Hello, I’m Tawanda and I’m trash.



The only time we typically seem to be in agreement that “Men Are Trash” is when something physically violent or hurtful has been done to someone by a man. For instance, a man rapes someone, man beats up a woman, or a man is deceitful to his family, then we are all in agreement that men are trash…well, most of us anyway. But is this really the measure we should be standing ourselves up against? Is this really what we, as men, should be aiming for? To not rape, assault, deceive, or pillage?

I remember Munroe Bergdorf getting slaughtered by the media for saying all white people were racist. She explained her statement very clearly, however all the focus was purely on the phrase “all white people are racist”. Rather than listening to the explanation and arguing it logically, even the most accomplished white journalists found themselves reacting only to that phrase and not her clarification. “Are you saying I am racist?”, “Have I ever said anything racist?” they all screamed. But what Bergdorf basically meant, as she repeatedly explicated, was that white people benefit from racism and thus are racist. I totally get her argument. If you benefit from criminal activity, are you not a criminal? If you benefit from a system designed to benefit, prioritise and protect your race before anyone of any other race, are you not a racist?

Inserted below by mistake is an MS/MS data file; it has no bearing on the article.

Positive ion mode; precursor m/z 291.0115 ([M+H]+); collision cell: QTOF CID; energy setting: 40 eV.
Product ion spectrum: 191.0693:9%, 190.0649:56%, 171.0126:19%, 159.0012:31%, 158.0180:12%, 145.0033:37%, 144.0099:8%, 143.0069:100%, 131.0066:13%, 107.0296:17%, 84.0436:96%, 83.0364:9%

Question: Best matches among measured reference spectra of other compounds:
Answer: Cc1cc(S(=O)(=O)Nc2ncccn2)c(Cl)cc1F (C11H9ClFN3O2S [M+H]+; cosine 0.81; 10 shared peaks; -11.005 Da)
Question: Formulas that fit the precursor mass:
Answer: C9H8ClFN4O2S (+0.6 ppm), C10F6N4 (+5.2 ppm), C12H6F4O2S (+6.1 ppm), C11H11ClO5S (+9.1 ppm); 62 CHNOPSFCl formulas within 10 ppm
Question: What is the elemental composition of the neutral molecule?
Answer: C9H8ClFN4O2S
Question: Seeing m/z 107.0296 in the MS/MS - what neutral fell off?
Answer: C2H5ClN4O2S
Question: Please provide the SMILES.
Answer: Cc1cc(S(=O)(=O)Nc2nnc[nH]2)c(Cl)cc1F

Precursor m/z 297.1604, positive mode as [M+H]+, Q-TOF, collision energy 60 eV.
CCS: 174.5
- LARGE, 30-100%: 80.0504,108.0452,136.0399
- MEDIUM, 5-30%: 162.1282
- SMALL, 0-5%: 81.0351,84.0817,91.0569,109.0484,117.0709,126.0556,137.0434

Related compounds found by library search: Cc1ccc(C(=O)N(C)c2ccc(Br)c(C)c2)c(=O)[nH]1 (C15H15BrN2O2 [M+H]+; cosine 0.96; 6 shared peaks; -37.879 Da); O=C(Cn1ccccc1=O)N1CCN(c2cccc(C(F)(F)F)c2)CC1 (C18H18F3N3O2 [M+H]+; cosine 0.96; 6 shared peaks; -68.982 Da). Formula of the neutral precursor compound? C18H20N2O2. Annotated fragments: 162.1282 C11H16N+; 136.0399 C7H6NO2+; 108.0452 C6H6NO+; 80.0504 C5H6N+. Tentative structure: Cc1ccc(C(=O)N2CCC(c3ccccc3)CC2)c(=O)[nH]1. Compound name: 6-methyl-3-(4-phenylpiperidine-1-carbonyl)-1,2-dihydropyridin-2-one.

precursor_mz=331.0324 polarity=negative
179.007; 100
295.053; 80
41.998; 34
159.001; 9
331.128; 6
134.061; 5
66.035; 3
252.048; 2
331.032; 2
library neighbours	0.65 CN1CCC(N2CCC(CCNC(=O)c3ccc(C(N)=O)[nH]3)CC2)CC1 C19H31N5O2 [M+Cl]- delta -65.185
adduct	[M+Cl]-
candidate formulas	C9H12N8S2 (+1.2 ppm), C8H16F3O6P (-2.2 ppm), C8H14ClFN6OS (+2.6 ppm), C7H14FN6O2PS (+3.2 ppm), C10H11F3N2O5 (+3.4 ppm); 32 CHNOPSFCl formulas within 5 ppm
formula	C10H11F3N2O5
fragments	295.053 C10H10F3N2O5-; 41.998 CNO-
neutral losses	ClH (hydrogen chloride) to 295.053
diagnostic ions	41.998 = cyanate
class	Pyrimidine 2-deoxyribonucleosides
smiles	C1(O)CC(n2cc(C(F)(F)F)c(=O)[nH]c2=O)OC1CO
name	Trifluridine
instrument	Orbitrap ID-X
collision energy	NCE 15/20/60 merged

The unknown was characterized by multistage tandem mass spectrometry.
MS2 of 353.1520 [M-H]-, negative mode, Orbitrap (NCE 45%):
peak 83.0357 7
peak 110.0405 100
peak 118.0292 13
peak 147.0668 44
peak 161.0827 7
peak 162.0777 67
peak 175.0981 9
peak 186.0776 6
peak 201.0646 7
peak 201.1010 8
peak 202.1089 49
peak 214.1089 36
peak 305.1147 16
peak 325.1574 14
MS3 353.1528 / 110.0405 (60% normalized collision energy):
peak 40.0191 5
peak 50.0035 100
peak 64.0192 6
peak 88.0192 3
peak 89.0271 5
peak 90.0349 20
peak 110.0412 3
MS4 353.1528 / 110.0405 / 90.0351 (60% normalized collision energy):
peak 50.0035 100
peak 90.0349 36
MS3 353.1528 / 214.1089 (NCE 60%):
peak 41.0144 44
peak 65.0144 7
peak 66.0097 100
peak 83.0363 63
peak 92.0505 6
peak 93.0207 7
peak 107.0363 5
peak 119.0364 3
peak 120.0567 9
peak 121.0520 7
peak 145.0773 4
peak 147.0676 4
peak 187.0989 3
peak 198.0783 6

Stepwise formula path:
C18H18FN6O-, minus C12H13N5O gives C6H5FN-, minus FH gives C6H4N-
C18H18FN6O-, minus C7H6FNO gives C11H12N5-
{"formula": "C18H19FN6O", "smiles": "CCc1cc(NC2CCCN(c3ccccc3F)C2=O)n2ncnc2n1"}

This is exactly what happens with the statement “Men are Trash”. We focus so much on the semantics that we get defensive by pointing out how non-violent we are towards women. Where a white person would say to a black person “I did not call you the N-word hence I am not racist”, a man would say to a woman “I did not beat you up hence I am not trash”.

To use Ms Bergdorf’s argument as a starting point, if, as a man, you benefit from patriarchy, are you not trash? In my humble opinion, you are…I am. When women say “Men are Trash”, so many of us are quick to reel out our non-violent attributes à la “I don’t beat up my wife”, “I take care of my family”, “I respect my girlfriend”, etc…but what we should rather ask ourselves is “do I benefit from patriarchy?” “Do I benefit from certain privileges in my home, workplace, and/or daily life purely because I am a man?” “Do I call out patriarchy when I encounter it?” “Am I a genuine ally to women in their struggle to put an end to patriarchy?”